EP Review: Joseph // Christine and the Queens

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French art-pop singer Christine and the Queens announced a surprise 2-track EP, Joseph, this week, featuring covers performed in her appearance on Global Citizen Live. The covers depart  both from the original, and from Christine’s back catalogue, showing the artist’s fearless creativity and distinctive artistic vision.

The EP opens with ‘Comme l’oiseau’, a cover of Michel Fugain and Le Big Bazar’s ‘Fais comme l’oiseau.’ Christine and the Queens (aka Héloïse Letissie) eschews the big-band sound of the original for a haunting choral arrangement. The organ that creeps in midway through adds to the atmosphere, and helps transform a carefree song into something that could come from a horror movie soundtrack.  Despite the traditional instruments used, the track somehow manages to feel modern, swapping between Letissie’s dramatic vocals, and a chanting chorus, over which Letissie’s voice swoops like the birds from the song she is singing.

‘Freedom’ trades the dancefloor for a gospel choir in an uplifting, synth-infused cover of George Michael’s ‘Freedom! ‘90’. George Michael didn’t come out until 1998, so coming from the mouth of an openly queer singer, lyrics like “Sometimes the clothes don’t make the man” take on a new meaning, rebranding the iconic George Michael song for a new age.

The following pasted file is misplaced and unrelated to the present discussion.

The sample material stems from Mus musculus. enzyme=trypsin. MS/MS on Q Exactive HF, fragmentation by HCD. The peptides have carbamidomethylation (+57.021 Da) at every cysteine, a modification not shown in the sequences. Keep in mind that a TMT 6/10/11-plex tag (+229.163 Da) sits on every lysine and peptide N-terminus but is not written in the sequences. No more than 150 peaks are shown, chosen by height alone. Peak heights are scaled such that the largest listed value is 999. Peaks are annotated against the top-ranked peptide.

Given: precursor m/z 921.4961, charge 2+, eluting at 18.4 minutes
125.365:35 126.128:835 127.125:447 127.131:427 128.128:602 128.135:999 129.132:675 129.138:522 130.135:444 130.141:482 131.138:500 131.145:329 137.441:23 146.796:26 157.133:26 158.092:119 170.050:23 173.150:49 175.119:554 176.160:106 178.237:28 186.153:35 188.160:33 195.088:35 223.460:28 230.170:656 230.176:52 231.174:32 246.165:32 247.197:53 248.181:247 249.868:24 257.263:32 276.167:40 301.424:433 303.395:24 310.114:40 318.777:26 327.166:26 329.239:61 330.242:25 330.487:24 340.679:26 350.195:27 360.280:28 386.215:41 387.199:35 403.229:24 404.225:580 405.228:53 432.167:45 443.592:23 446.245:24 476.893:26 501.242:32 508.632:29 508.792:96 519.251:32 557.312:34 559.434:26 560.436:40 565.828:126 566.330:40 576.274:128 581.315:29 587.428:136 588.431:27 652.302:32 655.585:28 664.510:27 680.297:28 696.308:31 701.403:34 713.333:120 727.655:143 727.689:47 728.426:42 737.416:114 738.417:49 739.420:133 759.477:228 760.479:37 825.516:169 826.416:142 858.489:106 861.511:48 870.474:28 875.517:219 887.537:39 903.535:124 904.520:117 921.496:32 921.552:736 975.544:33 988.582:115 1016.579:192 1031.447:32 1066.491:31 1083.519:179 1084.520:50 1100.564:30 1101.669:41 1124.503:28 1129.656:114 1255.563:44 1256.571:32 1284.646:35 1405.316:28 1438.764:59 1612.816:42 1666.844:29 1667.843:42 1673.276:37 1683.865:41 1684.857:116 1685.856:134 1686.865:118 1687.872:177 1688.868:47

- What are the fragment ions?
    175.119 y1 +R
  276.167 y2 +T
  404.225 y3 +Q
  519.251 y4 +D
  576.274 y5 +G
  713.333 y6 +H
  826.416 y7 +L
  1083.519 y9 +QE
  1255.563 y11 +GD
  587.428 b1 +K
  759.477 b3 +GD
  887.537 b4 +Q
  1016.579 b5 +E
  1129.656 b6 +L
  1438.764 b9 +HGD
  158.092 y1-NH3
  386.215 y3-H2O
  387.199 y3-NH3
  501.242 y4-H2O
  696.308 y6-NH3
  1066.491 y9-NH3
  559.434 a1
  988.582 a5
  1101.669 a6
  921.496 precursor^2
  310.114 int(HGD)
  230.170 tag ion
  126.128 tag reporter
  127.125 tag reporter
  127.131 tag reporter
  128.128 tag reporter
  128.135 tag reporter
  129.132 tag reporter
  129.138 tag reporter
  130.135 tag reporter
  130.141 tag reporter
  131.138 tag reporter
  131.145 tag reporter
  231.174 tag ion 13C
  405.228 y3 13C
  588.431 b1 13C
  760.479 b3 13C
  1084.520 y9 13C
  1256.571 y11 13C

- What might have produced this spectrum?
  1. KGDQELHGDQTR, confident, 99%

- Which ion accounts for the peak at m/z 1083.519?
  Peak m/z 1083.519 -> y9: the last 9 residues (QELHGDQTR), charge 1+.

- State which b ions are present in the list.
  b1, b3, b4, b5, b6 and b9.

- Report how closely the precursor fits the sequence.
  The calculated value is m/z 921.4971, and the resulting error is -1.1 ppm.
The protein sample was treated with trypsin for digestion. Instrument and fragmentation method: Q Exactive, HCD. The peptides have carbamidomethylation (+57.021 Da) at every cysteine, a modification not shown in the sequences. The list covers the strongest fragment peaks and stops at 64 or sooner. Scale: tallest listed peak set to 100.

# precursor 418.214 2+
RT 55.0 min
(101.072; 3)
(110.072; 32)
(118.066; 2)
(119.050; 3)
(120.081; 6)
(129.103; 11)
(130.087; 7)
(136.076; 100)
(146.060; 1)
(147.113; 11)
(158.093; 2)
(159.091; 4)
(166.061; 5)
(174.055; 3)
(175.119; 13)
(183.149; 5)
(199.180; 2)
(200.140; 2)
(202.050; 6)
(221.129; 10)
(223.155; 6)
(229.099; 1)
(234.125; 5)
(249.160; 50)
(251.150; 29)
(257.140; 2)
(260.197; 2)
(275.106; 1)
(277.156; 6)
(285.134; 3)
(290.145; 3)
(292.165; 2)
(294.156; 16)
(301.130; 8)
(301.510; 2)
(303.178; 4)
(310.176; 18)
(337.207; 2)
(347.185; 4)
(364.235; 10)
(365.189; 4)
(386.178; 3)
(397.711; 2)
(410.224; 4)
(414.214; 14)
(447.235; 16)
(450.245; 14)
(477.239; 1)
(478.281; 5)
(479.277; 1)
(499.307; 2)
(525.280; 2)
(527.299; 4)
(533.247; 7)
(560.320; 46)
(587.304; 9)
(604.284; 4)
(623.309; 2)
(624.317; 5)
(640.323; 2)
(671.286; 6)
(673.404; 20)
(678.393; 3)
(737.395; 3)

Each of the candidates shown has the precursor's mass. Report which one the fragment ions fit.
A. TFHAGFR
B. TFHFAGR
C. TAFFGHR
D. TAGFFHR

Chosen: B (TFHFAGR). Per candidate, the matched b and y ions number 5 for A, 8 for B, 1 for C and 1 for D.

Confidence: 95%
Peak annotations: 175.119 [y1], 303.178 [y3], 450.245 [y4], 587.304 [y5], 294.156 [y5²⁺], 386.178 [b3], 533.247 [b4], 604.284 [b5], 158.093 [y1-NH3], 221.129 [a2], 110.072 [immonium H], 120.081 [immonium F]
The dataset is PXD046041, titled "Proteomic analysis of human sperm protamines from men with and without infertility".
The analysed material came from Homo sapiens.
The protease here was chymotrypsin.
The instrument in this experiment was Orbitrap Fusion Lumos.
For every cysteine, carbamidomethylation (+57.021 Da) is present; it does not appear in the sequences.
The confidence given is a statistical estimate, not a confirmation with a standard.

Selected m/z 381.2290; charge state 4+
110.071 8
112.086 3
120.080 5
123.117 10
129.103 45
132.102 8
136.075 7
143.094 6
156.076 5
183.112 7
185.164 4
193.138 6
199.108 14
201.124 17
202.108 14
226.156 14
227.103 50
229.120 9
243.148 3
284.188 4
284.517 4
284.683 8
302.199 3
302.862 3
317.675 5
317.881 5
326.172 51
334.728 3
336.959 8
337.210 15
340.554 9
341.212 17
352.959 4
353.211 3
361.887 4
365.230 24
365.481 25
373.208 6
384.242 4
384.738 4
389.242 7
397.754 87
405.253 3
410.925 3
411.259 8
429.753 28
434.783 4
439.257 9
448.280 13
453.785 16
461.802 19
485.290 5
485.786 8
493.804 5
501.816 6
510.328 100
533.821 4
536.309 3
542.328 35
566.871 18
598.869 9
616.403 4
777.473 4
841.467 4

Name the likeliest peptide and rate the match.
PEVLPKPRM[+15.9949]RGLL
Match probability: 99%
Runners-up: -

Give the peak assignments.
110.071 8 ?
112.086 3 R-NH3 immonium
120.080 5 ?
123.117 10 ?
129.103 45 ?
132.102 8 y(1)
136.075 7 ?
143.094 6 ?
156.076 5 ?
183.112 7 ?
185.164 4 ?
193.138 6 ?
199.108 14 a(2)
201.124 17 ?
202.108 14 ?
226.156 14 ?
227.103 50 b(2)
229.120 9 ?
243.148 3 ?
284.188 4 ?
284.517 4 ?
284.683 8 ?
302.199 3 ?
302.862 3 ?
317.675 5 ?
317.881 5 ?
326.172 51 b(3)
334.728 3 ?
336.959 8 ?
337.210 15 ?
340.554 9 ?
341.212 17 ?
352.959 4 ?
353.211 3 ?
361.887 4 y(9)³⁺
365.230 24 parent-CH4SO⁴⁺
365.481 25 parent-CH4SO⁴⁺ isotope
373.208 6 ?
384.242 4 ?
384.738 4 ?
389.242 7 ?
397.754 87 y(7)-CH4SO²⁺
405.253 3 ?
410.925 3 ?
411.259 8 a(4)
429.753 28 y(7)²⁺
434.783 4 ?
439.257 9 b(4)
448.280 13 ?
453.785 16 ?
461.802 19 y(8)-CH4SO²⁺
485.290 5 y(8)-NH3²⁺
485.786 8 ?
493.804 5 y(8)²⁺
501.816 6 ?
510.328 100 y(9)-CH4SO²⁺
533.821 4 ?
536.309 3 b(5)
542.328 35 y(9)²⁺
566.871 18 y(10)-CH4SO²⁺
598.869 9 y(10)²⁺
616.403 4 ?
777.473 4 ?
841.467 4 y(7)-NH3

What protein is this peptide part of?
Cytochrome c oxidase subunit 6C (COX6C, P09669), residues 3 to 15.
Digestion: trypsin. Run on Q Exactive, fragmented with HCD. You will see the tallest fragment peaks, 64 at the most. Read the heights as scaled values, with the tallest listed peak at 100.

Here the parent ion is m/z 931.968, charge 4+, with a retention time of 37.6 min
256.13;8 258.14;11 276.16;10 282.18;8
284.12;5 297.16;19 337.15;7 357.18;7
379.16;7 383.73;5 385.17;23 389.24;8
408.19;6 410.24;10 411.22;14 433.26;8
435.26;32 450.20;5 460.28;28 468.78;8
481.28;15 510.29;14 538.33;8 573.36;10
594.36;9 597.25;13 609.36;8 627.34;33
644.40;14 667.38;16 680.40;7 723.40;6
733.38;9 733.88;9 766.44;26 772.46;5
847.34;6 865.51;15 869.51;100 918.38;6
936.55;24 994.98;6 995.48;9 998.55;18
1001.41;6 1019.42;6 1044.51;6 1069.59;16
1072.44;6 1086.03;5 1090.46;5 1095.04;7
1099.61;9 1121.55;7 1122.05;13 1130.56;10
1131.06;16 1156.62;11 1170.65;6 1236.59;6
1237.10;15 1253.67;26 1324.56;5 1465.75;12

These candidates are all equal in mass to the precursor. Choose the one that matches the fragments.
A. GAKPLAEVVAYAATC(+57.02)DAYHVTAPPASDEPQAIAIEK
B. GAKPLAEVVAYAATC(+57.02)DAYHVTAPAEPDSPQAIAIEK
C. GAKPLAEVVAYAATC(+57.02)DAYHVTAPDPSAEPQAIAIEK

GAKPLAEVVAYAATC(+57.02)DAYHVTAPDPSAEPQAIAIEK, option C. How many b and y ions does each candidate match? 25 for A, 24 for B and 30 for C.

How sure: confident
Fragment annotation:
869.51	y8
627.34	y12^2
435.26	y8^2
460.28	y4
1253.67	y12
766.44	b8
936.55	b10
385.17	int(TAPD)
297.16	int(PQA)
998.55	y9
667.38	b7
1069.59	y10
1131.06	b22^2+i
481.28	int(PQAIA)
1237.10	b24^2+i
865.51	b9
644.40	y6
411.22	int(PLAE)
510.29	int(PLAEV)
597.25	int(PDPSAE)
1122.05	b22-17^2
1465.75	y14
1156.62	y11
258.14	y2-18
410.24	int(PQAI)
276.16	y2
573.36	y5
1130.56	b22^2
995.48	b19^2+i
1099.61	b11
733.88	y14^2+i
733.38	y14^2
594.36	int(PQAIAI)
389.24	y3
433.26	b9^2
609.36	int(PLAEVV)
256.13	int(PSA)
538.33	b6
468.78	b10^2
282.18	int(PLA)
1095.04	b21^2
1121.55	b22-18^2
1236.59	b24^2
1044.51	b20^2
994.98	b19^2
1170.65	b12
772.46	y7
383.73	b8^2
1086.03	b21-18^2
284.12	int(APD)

Musically, too, this song sounds a lot closer to Christine and the Queens’ usual output, full of powerful chords and offbeat drum machines. Christine retains the uplifting soulfulness of George Michael’s version, but shakes off the outdated, 90s piano hooks, leaving us with a sleeker, punchier version.

The album artwork cleverly meshes the religious feeling and bird motif from ‘Comme l’oiseau’ with classic George Michael-esque slicked-back hair and an unbuttoned shirt. This clever nod to both songs depicts a metamorphosis, a theme that Christine and the Queens frequently returns to in her music, and which inspires both songs on the EP.

The two covers sound sharply at odds, not only with each other, but with the original songs that they borrow from. Christine and the Queens shows her talent for adding new twists to classics, and breathing her personality into everything that she creates.

Words by Martha Storey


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